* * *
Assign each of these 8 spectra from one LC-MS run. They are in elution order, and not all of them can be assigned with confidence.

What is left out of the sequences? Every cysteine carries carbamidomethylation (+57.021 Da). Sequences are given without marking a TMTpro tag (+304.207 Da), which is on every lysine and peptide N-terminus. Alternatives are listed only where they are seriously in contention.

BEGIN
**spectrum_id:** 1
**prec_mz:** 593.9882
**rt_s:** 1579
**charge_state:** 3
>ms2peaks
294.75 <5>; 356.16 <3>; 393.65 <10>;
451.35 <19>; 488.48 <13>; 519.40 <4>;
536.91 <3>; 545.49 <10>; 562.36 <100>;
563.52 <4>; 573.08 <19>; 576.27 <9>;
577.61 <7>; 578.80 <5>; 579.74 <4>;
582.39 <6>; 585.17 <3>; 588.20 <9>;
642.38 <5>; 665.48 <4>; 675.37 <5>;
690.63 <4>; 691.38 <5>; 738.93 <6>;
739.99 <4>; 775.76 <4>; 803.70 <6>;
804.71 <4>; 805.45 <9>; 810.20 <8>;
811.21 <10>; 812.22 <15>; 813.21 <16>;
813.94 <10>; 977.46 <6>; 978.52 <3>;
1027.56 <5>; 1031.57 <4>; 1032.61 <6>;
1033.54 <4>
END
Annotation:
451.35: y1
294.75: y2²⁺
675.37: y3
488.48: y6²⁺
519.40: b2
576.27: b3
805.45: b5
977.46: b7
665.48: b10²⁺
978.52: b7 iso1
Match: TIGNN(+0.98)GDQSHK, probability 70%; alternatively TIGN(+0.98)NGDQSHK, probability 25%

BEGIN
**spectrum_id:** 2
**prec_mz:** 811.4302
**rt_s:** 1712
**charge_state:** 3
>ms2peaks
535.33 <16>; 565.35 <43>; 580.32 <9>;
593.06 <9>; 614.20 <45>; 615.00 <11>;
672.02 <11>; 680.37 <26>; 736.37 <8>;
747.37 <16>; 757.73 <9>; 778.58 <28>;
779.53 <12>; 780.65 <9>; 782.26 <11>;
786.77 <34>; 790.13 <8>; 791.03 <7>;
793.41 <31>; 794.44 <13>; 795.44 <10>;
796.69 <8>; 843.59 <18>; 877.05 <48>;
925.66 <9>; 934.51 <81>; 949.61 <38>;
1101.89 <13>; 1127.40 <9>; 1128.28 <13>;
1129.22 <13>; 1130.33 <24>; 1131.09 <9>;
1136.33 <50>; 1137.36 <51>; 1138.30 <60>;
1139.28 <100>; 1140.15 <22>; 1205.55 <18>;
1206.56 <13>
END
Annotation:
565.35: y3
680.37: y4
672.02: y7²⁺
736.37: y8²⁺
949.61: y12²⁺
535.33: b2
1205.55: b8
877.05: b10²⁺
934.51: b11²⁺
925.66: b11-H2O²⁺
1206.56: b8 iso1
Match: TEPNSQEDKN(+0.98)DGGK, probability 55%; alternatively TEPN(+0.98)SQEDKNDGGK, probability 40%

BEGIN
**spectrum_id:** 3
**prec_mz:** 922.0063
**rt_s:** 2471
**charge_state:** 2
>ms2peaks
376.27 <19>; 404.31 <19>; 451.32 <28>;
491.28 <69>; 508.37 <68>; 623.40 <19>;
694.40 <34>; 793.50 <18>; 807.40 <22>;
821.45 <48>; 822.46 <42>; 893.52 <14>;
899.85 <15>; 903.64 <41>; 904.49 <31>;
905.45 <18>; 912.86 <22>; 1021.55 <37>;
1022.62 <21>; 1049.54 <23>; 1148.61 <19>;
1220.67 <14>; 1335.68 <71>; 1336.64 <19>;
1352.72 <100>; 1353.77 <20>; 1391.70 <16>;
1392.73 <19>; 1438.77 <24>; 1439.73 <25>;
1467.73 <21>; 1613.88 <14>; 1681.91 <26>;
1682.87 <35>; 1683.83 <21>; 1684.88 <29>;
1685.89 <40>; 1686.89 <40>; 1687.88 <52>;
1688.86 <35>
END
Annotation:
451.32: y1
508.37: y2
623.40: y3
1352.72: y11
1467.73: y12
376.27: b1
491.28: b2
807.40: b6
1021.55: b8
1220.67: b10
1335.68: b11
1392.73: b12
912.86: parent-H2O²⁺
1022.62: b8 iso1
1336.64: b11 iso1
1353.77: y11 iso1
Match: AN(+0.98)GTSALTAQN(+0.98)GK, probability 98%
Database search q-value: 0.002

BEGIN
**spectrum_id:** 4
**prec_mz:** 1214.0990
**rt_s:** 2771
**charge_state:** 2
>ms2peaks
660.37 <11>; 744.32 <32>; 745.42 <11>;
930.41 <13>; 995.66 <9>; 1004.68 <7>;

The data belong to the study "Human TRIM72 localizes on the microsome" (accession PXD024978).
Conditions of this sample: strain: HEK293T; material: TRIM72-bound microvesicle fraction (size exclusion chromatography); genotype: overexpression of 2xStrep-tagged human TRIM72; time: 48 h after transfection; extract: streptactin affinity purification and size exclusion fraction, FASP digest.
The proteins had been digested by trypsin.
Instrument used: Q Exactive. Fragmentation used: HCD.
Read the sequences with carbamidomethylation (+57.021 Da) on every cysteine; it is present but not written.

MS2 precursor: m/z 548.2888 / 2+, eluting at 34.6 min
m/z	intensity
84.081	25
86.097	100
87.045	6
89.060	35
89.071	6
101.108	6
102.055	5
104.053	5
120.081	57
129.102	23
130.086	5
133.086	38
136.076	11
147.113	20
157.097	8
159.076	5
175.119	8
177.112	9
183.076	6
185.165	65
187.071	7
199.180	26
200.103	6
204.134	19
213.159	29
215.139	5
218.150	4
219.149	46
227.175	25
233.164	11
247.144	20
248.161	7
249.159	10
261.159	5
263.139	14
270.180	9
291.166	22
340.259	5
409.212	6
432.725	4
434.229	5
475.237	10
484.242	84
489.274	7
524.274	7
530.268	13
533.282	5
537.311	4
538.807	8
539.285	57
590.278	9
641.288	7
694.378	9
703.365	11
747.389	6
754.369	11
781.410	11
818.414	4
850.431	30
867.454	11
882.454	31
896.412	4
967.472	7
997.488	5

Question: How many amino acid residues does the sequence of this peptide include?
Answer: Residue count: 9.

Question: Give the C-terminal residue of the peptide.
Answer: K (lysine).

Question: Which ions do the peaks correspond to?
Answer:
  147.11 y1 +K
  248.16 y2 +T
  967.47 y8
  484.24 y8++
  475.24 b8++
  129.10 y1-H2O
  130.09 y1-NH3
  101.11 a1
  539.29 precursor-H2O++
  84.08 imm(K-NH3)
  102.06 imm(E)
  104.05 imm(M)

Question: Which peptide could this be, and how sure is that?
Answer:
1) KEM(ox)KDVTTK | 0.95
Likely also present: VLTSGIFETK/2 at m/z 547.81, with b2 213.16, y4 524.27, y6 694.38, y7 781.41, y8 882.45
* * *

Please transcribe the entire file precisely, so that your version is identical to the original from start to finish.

Assign each of these 8 spectra from one LC-MS run. They are in elution order, and not all of them can be assigned with confidence.

What is left out of the sequences? Every cysteine carries carbamidomethylation (+57.021 Da). Sequences are given without marking a TMTpro tag (+304.207 Da), which is on every lysine and peptide N-terminus. Alternatives are listed only where they are seriously in contention.

BEGIN
**spectrum_id:** 1
**prec_mz:** 593.9882
**rt_s:** 1579
**charge_state:** 3
>ms2peaks
294.75 <5>; 356.16 <3>; 393.65 <10>;
451.35 <19>; 488.48 <13>; 519.40 <4>;
536.91 <3>; 545.49 <10>; 562.36 <100>;
563.52 <4>; 573.08 <19>; 576.27 <9>;
577.61 <7>; 578.80 <5>; 579.74 <4>;
582.39 <6>; 585.17 <3>; 588.20 <9>;
642.38 <5>; 665.48 <4>; 675.37 <5>;
690.63 <4>; 691.38 <5>; 738.93 <6>;
739.99 <4>; 775.76 <4>; 803.70 <6>;
804.71 <4>; 805.45 <9>; 810.20 <8>;
811.21 <10>; 812.22 <15>; 813.21 <16>;
813.94 <10>; 977.46 <6>; 978.52 <3>;
1027.56 <5>; 1031.57 <4>; 1032.61 <6>;
1033.54 <4>
END
Annotation:
451.35: y1
294.75: y2²⁺
675.37: y3
488.48: y6²⁺
519.40: b2
576.27: b3
805.45: b5
977.46: b7
665.48: b10²⁺
978.52: b7 iso1
Match: TIGNN(+0.98)GDQSHK, probability 70%; alternatively TIGN(+0.98)NGDQSHK, probability 25%

BEGIN
**spectrum_id:** 2
**prec_mz:** 811.4302
**rt_s:** 1712
**charge_state:** 3
>ms2peaks
535.33 <16>; 565.35 <43>; 580.32 <9>;
593.06 <9>; 614.20 <45>; 615.00 <11>;
672.02 <11>; 680.37 <26>; 736.37 <8>;
747.37 <16>; 757.73 <9>; 778.58 <28>;
779.53 <12>; 780.65 <9>; 782.26 <11>;
786.77 <34>; 790.13 <8>; 791.03 <7>;
793.41 <31>; 794.44 <13>; 795.44 <10>;
796.69 <8>; 843.59 <18>; 877.05 <48>;
925.66 <9>; 934.51 <81>; 949.61 <38>;
1101.89 <13>; 1127.40 <9>; 1128.28 <13>;
1129.22 <13>; 1130.33 <24>; 1131.09 <9>;
1136.33 <50>; 1137.36 <51>; 1138.30 <60>;
1139.28 <100>; 1140.15 <22>; 1205.55 <18>;
1206.56 <13>
END
Annotation:
565.35: y3
680.37: y4
672.02: y7²⁺
736.37: y8²⁺
949.61: y12²⁺
535.33: b2
1205.55: b8
877.05: b10²⁺
934.51: b11²⁺
925.66: b11-H2O²⁺
1206.56: b8 iso1
Match: TEPNSQEDKN(+0.98)DGGK, probability 55%; alternatively TEPN(+0.98)SQEDKNDGGK, probability 40%

BEGIN
**spectrum_id:** 3
**prec_mz:** 922.0063
**rt_s:** 2471
**charge_state:** 2
>ms2peaks
376.27 <19>; 404.31 <19>; 451.32 <28>;
491.28 <69>; 508.37 <68>; 623.40 <19>;
694.40 <34>; 793.50 <18>; 807.40 <22>;
821.45 <48>; 822.46 <42>; 893.52 <14>;
899.85 <15>; 903.64 <41>; 904.49 <31>;
905.45 <18>; 912.86 <22>; 1021.55 <37>;
1022.62 <21>; 1049.54 <23>; 1148.61 <19>;
1220.67 <14>; 1335.68 <71>; 1336.64 <19>;
1352.72 <100>; 1353.77 <20>; 1391.70 <16>;
1392.73 <19>; 1438.77 <24>; 1439.73 <25>;
1467.73 <21>; 1613.88 <14>; 1681.91 <26>;
1682.87 <35>; 1683.83 <21>; 1684.88 <29>;
1685.89 <40>; 1686.89 <40>; 1687.88 <52>;
1688.86 <35>
END
Annotation:
451.32: y1
508.37: y2
623.40: y3
1352.72: y11
1467.73: y12
376.27: b1
491.28: b2
807.40: b6
1021.55: b8
1220.67: b10
1335.68: b11
1392.73: b12
912.86: parent-H2O²⁺
1022.62: b8 iso1
1336.64: b11 iso1
1353.77: y11 iso1
Match: AN(+0.98)GTSALTAQN(+0.98)GK, probability 98%
Database search q-value: 0.002

BEGIN
**spectrum_id:** 4
**prec_mz:** 1214.0990
**rt_s:** 2771
**charge_state:** 2
>ms2peaks
660.37 <11>; 744.32 <32>; 745.42 <11>;
930.41 <13>; 995.66 <9>; 1004.68 <7>;

The data belong to the study "Human TRIM72 localizes on the microsome" (accession PXD024978).
Conditions of this sample: strain: HEK293T; material: TRIM72-bound microvesicle fraction (size exclusion chromatography); genotype: overexpression of 2xStrep-tagged human TRIM72; time: 48 h after transfection; extract: streptactin affinity purification and size exclusion fraction, FASP digest.
The proteins had been digested by trypsin.
Instrument used: Q Exactive. Fragmentation used: HCD.
Read the sequences with carbamidomethylation (+57.021 Da) on every cysteine; it is present but not written.

MS2 precursor: m/z 548.2888 / 2+, eluting at 34.6 min
m/z	intensity
84.081	25
86.097	100
87.045	6
89.060	35
89.071	6
101.108	6
102.055	5
104.053	5
120.081	57
129.102	23
130.086	5
133.086	38
136.076	11
147.113	20
157.097	8
159.076	5
175.119	8
177.112	9
183.076	6
185.165	65
187.071	7
199.180	26
200.103	6
204.134	19
213.159	29
215.139	5
218.150	4
219.149	46
227.175	25
233.164	11
247.144	20
248.161	7
249.159	10
261.159	5
263.139	14
270.180	9
291.166	22
340.259	5
409.212	6
432.725	4
434.229	5
475.237	10
484.242	84
489.274	7
524.274	7
530.268	13
533.282	5
537.311	4
538.807	8
539.285	57
590.278	9
641.288	7
694.378	9
703.365	11
747.389	6
754.369	11
781.410	11
818.414	4
850.431	30
867.454	11
882.454	31
896.412	4
967.472	7
997.488	5

Question: How many amino acid residues does the sequence of this peptide include?
Answer: Residue count: 9.

Question: Give the C-terminal residue of the peptide.
Answer: K (lysine).

Question: Which ions do the peaks correspond to?
Answer:
  147.11 y1 +K
  248.16 y2 +T
  967.47 y8
  484.24 y8++
  475.24 b8++
  129.10 y1-H2O
  130.09 y1-NH3
  101.11 a1
  539.29 precursor-H2O++
  84.08 imm(K-NH3)
  102.06 imm(E)
  104.05 imm(M)

Question: Which peptide could this be, and how sure is that?
Answer:
1) KEM(ox)KDVTTK | 0.95
Likely also present: VLTSGIFETK/2 at m/z 547.81, with b2 213.16, y4 524.27, y6 694.38, y7 781.41, y8 882.45